The Daily Beast's Lloyd Grove calls it, in predictably Grovian fashion, "a literary Pearl Harbor." But this was no sneak attack; the target of it has known for years what was coming and a defensive stance was taken in preparation, with every weapon in that target's formidable arsenal brought to bear.
Roger Ailes probably always figured Gabriel Sherman's unauthorized biography of him, The Loudest Man in the Room, would be potent but it's anyone guess whether he knew just how potent it would be. The details of the book have now begun to leak out two weeks ahead of its release, and they allege, among other things, that Ailes once offered a prospective female employee a hundred bucks a week tacked onto her salary if she'd agree to have sex with him; that he regularly mocks Fox News talent behind their backs; that he often aligns himself against the management of Fox News's parent company and gloats over any victory against it; that he once attacked a rival TV executive with an anti-Semitic slur; that he knew and approved of a four-minute-long, pre-produced hit piece on Barack Obama that ran on Fox and Friends last May and which Fox News claimed was a mistake; and that he always planned to use his network as a tool for Republican presidential king-making.
In other words, there are no major surprises here. True, Ailes may be lashing out against the accusations and fighting back by means of a coordinated effort among Fox News's hosts and reporters to discredit Sherman and his work, but really, why? Why bother? Sherman's book is going to have absolutely zero impact on Fox News's viewership or bottom line and Ailes has proven throughout his lengthy career that he doesn't care one bit what tenets of respectable journalism he violates or what his enemies think of him, so why pitch a fit? Unless it's a case of his ego being so easily wounded that he has to decimate anyone he feels gets the better of him -- which is entirely possible -- there's no reason for Ailes or his minions to even acknowledge Sherman's book, much less assail it.
And yet here he is, aligning his entire network at both the executive and talent levels against Gabriel Sherman. Fox News has already fired and pissed on the memory of its former PR attack dog, Brian Lewis, after allegations emerged that Lewis may have leaked information to Sherman. Now the smear unit he used to run with such ruthless efficiency is complaining that Sherman's biggest sin is that when writing his book he "never fact-checked with Fox News." Because as you know, a) Fox News is always cooperative with nosy reporters, b) the network isn't at all prone to lying, and c) a piece of investigative journalism should always be "fact-checked" by the subject of the investigation. Just for shits and giggles, though, Sherman does say that he attempted to contact Fox News and Ailes several times during the writing of the book and was, not surprisingly, rebuffed at every turn.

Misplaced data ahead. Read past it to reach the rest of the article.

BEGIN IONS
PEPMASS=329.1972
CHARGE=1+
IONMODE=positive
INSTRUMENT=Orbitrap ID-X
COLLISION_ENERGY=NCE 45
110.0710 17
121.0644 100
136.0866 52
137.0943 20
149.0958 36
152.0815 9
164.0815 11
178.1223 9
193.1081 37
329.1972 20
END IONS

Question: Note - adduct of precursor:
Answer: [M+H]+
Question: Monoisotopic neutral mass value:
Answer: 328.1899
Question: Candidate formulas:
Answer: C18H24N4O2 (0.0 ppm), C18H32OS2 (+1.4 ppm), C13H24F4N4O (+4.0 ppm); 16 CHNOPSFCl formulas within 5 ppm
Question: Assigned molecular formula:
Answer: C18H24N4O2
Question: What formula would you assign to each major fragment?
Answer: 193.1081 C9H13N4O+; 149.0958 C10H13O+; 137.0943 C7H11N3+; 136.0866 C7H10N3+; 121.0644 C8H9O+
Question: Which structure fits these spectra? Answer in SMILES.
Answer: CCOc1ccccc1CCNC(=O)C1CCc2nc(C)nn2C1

Which again raises the question, why does Ailes even care? He had to have known in some capacity that what was going to come out would be damning, but he also very likely understood that it wouldn't be damaging. Sure, revelations like the ones we've seen so far -- and will likely continue to see -- are ugly, but Ailes doesn't play by everyone else's rules so he therefore isn't subject to punishment for violating them. And as long as Fox continues to dominate the cable news numbers by constructing a bubble around its audience -- a bubble that word of an explosive biography wouldn't be able to penetrate anyway -- it's not like there's anyone above Ailes who's going to read Sherman's exposé, be shocked by it, and throw Roger the Hutt out on his ass. Fox News is his fiefdom and will be until he finally either decides to retire or kicks off.
The Ailes biography may set off a minor tremor where the shock center of your brain should be, but we all know that there's nothing in it that's going to truly surprise anyone. Anybody who doesn't like Fox News already thinks Ailes is a despicable, unethical prick. Anyone who does isn't going to believe it or isn't going to care; it'll be dismissed as another politically motivated hit job. And in the end, nothing will change for Ailes or at Fox News.
It would be great if this were Roger Ailes's Pearl Harbor. But in the end it's likely to be little more than a firecracker exploding in his ear.